Creating Your Addiction Recovery Plan
One of the most important parts of addiction treatment is creating your recovery plan for what comes next. People with a plan for recovery and realistic ways to achieve it are more likely to see long-term success and avoid relapse.
The meaning of recovery is more than not doing drugs or alcohol; it is about continued growth and improvement and learning to live the life you want on your terms. Creating a personalized recovery plan helps build the blueprint for achieving everything you want in recovery.
What Is an Addiction Recovery Plan?
An addiction recovery plan, sometimes called a recovery agenda, is a simplified and concrete course of action someone can refer to for guidance and a plan of action when they struggle to maintain sobriety.
Recovery is an ongoing process with many moving parts, which can be challenging for a person newly out of treatment and readjusting to daily life. Recovery plans provide concrete and realistic action plans to keep people on track.
The goals of a well-thought-out recovery plan include the following:
- Acknowledging how addiction affects our perceptions and reactions
- Setting goals
- An action plan to achieve professional and personal goals
- Strategies to address legal or financial issues caused by addiction
- Relationships you want to repair after treatment
- Detailed support systems to lean on
- Addiction support groups to attend
Why Create a Personal Recovery Plan?
You should create a personal recovery plan to help hold yourself accountable while navigating sober life that provides clear, structured support to help you achieve your goals. Think of your recovery plan as a progress checklist and a personal cheerleader holding you accountable and rooting for your long-term recovery.
Like every person, their life circumstances are unique, and their recovery process will be too. The key to a helpful recovery plan is to tailor it to your needs and what you’ll face during your journey. Your recovery and relapse prevention plans can change and grow alongside you.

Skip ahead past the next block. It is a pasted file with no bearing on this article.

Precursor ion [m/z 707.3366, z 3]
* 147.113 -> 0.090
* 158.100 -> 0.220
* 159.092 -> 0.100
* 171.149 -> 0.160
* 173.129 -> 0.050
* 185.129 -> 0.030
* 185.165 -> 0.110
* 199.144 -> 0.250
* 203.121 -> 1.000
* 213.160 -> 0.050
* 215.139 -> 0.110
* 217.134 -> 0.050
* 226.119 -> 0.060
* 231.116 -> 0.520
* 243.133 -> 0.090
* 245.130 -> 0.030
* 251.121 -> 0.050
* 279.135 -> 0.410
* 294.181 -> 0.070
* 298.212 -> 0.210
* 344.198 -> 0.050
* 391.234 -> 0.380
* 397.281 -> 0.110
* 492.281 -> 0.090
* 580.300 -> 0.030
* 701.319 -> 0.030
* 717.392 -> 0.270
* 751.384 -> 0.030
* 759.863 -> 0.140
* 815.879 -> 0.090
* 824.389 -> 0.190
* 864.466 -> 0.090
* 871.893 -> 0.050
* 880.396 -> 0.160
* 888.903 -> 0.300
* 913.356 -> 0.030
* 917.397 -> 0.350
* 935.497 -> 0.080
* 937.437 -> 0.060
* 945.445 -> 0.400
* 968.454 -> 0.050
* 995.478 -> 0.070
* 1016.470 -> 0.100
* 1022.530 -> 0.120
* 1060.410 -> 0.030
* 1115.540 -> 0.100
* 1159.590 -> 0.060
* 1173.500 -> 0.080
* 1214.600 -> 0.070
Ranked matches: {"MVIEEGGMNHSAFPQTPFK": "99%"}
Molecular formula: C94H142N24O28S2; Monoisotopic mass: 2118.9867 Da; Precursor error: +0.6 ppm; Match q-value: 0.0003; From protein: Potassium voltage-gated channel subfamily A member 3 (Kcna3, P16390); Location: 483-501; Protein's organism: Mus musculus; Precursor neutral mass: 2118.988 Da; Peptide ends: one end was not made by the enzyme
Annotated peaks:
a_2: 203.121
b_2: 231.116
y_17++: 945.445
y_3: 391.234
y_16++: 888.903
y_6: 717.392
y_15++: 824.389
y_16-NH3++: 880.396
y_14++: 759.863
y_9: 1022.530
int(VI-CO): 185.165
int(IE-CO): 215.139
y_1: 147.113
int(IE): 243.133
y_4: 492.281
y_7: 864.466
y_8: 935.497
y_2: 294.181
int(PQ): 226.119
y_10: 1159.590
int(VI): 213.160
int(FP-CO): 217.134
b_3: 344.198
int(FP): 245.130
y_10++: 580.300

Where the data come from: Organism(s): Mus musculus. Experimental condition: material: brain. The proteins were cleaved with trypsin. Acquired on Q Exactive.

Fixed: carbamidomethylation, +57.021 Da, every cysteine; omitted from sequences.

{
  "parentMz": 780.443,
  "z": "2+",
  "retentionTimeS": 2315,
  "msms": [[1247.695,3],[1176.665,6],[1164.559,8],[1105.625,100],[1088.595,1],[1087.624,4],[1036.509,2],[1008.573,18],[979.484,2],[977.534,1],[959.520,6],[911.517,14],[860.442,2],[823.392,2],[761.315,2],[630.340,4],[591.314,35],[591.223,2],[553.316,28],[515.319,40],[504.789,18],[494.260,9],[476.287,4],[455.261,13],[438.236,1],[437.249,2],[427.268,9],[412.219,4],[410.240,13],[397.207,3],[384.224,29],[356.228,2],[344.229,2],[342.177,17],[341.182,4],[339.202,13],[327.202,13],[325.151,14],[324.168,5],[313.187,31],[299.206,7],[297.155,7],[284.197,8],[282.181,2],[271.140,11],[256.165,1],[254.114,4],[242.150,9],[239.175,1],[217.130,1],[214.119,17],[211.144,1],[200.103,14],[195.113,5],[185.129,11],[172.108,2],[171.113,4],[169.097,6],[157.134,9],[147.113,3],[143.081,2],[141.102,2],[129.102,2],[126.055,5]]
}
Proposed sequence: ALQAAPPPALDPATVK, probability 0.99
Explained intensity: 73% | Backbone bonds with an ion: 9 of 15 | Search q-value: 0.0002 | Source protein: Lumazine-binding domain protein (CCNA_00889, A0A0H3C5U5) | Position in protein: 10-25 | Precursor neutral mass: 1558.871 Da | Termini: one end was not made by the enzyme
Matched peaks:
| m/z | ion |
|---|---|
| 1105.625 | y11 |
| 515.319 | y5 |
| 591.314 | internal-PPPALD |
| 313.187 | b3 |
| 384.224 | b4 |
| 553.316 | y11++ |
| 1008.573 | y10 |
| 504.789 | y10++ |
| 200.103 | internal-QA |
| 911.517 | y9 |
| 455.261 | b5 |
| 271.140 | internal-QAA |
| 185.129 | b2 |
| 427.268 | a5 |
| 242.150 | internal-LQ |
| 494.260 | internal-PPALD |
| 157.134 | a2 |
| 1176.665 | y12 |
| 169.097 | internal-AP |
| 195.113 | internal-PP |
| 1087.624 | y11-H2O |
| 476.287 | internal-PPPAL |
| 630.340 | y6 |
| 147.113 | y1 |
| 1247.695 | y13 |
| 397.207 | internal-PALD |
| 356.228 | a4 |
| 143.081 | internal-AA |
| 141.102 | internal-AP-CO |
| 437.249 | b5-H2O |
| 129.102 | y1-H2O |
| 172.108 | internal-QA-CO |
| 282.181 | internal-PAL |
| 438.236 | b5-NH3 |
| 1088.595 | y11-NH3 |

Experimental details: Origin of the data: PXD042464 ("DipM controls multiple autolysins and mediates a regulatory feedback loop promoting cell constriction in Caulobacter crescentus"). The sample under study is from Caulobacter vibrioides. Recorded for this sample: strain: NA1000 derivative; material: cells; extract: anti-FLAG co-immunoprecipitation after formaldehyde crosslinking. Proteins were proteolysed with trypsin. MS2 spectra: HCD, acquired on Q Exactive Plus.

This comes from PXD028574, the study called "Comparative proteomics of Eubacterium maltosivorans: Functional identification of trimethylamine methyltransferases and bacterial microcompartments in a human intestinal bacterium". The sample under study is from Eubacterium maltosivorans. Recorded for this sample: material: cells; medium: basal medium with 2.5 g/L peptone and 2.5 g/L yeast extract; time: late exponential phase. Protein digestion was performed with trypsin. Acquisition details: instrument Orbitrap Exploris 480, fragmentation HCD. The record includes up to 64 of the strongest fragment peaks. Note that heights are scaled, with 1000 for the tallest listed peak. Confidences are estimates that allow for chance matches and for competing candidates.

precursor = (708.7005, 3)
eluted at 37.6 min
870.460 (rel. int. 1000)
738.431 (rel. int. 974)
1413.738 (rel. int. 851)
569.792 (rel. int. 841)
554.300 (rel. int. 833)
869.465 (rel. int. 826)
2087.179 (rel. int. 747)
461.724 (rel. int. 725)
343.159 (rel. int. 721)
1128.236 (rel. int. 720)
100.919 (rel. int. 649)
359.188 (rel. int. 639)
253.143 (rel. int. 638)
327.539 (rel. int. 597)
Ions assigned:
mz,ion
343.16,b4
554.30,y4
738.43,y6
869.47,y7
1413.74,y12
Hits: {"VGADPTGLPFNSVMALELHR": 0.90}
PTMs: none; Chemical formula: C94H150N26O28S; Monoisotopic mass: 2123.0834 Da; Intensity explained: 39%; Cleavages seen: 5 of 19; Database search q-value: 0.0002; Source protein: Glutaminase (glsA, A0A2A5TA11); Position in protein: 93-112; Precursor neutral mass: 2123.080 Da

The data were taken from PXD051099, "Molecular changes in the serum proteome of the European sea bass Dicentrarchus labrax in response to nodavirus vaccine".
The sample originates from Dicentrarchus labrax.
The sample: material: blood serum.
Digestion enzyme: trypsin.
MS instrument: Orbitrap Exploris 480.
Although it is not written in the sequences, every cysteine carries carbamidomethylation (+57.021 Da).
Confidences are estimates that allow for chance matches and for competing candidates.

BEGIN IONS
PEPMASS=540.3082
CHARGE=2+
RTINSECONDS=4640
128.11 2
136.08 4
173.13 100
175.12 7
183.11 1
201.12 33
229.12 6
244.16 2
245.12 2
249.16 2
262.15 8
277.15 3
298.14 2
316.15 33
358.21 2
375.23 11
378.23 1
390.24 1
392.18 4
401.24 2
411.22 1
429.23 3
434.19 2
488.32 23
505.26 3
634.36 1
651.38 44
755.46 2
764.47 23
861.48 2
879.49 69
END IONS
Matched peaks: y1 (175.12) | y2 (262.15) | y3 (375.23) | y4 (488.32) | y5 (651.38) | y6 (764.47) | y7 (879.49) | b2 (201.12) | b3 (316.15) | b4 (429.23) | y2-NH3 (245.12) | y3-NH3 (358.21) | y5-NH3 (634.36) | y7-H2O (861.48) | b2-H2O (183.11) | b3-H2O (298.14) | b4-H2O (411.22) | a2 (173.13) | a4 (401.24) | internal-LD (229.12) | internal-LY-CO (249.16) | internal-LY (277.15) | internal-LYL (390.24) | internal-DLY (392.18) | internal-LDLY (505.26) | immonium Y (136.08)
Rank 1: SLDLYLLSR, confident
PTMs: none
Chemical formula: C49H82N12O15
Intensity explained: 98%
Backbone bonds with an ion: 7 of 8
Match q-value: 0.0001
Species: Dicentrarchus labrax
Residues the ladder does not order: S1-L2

Creating Your Addiction Recovery Plan
Creating an addiction recovery plan should be done as you prepare to move on from your treatment program with the help of your addiction treatment team. It is essential to have outside help from people who know you well and have experience with the addiction recovery process. They can give you insights about yourself and offer solutions to problems you may overlook.
The most important part of creating a personal recovery plan is being completely honest about your hopes, expectations, and capabilities. Considering the big picture, a detailed and expansive plan is crucial to long-term recovery.
Below are some common elements explored and addressed with successful addiction recovery plans.
Coping Skills (Anger Management)
Recovery involves a lot of emotions and challenges, and without resorting to drugs to numb those feelings, you will need to develop and practice your coping skills and behavioral health practices.
Some practical coping skills may include:
- Breathing exercises
- Stress management techniques
- Anger management practices
- Removing yourself from triggering situations
- Physical exercise
- Art or music therapy
- Venting to a trusted friend or sponsor
The idea is that coping skills give you healthy outlets for negative or stressful feelings instead of bottling them up. If you feel you could have handled a situation better, you can always sit down and review this part of your recovery plan and adjust it.
Triggers are anything that causes a sudden urge to use substances or memories about past substance abuse that can threaten recovery. Addressing each trigger and having plans to deal with them healthily can prevent a lot of heartache and relapse.